Tackling Big Ideas


It was the empty terrible feeling in the pit of my stomach at 9:30 at night that really bothered me as I am wading through the stack of papers that I was grading. I had the students do experiments, worksheets, I lectured and there was homework. Some of the students could “do” what I thought was science. They could calculate the answer. They could balance the equation.

Significant Digits, Pool Tolerances, and Ties in Swimming

nascar & swimming

              With the Olympics just finishing up, I was excited to see the following link posted on twitter entitled: Significant Digits and Pool Tolerances are Why There are So Many Ties in Swimming. You see in my attempt to connect chemistry content to a real world application, I had used a scenario in an old YouTube video I had created

“The Candle Experiment” – an Opening Exercise for General (or introductory) chemistry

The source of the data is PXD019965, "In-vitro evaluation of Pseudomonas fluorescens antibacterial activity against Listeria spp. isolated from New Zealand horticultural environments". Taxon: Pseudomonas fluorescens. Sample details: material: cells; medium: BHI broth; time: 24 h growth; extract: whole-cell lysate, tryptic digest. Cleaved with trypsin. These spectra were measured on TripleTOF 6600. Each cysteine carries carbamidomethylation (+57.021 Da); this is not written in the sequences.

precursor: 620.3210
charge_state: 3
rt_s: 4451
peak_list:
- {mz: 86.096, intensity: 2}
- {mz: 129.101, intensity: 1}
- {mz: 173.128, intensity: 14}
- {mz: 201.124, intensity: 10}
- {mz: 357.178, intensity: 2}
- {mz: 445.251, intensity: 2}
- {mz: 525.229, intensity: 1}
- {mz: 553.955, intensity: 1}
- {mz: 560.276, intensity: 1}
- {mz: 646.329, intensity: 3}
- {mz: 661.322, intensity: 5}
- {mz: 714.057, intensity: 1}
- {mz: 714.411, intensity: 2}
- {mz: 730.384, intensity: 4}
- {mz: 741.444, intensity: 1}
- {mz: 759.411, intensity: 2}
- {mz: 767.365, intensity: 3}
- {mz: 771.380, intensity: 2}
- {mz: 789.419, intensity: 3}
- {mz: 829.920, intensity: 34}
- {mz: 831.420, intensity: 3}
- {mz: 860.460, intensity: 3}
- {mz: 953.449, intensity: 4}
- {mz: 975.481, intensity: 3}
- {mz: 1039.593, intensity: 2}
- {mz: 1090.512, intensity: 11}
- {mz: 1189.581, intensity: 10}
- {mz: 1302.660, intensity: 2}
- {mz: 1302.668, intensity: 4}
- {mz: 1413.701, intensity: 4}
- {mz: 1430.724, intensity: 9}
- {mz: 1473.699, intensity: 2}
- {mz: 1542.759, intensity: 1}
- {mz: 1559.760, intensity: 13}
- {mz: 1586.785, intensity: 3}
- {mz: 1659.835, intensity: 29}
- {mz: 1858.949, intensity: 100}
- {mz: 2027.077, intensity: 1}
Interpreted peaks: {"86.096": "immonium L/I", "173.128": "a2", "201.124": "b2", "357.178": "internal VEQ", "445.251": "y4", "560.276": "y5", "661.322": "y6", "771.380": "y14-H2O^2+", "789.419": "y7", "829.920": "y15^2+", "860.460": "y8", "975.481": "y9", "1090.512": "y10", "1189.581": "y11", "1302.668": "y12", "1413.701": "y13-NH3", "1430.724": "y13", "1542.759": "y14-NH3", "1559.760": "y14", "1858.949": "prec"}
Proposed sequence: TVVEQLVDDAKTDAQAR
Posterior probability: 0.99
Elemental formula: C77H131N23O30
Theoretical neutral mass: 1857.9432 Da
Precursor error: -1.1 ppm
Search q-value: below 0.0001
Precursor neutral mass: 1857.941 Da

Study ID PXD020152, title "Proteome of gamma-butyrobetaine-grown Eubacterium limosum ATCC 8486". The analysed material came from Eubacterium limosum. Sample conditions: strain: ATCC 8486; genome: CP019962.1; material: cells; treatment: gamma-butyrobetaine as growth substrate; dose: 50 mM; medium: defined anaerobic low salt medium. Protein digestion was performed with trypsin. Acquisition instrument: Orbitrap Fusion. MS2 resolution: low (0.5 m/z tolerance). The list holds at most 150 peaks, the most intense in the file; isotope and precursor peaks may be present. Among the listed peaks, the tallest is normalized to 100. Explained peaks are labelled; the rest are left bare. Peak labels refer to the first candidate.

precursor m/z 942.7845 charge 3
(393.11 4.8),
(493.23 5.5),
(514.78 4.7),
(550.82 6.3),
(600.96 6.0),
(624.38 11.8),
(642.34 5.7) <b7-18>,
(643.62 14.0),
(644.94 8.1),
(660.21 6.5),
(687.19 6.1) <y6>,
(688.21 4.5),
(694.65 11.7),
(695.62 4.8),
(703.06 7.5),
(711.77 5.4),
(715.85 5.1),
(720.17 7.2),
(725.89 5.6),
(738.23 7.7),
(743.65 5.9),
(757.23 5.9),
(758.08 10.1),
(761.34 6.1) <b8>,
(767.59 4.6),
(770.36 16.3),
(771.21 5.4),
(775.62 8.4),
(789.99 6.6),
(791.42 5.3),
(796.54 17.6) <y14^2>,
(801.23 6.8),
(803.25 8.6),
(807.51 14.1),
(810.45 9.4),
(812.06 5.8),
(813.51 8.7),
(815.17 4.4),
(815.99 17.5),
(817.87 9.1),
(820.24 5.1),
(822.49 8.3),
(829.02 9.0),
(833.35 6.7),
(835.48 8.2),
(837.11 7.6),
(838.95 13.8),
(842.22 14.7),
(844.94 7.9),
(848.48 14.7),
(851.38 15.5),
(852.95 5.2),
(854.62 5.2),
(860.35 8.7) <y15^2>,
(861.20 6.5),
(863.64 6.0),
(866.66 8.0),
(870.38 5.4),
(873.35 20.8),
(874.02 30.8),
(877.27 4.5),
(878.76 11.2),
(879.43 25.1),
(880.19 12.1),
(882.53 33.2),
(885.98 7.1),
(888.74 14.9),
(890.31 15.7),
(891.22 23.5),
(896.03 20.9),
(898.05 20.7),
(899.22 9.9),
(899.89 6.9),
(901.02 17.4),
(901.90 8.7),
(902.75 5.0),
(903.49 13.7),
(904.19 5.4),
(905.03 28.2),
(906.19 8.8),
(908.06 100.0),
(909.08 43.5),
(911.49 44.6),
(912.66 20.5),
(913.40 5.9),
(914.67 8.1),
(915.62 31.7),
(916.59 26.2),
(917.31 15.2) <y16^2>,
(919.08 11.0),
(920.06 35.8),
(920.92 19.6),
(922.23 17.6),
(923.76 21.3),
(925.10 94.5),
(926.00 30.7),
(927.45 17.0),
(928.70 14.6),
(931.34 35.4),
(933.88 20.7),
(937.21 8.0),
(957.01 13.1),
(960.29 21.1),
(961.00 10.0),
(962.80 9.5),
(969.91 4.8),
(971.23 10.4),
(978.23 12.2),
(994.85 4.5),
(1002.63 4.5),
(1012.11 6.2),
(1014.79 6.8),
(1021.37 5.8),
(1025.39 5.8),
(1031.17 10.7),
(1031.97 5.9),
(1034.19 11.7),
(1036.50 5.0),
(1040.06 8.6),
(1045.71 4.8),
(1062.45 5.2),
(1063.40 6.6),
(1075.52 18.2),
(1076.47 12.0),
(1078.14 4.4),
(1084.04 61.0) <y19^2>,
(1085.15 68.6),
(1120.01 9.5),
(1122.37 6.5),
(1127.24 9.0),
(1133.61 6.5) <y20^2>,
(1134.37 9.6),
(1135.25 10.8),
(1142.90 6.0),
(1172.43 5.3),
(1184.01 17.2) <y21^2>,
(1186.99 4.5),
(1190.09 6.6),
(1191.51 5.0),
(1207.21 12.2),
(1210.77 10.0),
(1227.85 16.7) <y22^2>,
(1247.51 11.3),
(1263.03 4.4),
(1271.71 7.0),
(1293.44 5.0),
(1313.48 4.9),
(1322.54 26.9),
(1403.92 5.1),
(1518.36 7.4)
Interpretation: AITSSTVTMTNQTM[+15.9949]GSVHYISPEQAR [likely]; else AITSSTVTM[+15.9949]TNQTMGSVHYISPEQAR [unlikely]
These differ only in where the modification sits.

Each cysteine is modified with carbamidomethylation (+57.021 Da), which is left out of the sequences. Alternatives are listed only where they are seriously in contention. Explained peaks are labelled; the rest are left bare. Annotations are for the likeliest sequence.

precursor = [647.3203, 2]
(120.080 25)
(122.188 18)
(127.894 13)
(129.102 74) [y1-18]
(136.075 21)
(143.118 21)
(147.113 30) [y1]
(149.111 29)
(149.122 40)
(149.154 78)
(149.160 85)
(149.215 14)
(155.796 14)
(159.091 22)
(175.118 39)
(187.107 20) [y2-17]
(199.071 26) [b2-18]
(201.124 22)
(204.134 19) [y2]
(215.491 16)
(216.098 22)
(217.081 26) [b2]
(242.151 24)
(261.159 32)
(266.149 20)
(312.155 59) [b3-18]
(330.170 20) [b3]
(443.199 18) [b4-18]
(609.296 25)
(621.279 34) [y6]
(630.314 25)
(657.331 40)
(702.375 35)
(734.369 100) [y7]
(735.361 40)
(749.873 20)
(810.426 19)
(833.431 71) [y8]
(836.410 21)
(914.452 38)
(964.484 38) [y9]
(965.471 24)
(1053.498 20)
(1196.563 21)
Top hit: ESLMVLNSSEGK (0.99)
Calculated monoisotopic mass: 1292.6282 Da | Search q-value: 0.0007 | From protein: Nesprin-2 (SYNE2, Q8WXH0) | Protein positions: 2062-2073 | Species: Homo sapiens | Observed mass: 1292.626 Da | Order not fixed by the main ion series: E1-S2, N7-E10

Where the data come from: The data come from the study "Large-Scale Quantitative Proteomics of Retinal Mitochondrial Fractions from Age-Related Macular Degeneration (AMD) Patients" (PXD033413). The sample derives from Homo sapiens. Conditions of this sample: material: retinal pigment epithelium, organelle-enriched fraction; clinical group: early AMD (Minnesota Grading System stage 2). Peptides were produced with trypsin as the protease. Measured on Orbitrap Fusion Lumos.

candle flame

This exercise is intended as an ice-breaker for a first or second class meeting. It also serves as an introduction to physical & chemical properties and application of the macro/micro/symbolic representations of chemical phenomena. Finally, it also provides a framework to mention many of the topics to be covered in a general chem first semester course.

Solving Mysteries Through Chemistry for National Chemistry Week

Join me, along with co-presenter Rachel Murillo, on Thursday, September 15, 2016, 6:30 p.m. Eastern. Rachel brings her background in forensic anthropology to the webinar, along with her current work teaching high school forensic science. We’ll share forensics resources useful for National Chemistry Week, for integrating into classroom curriculum, and for informal science sharing. Anyone who wants to connect science to this high-interest, real world topic will find ready-to-use demonstrations, lab investigations, videos, background information, and more.

Equilibrium Lab


Just this week I'm reviewing equilibrium with my IB Chemistry seniors after they finished some summer study on the topic. One of our classes was spent manipulating a classic equilibrium involving copper ions and a copper-chloride complex ion.

Time required: 

Approximately 45-60 minutes is usually enough time to complete all six test tubes, and to answer most of the questions and have some discussion about the results.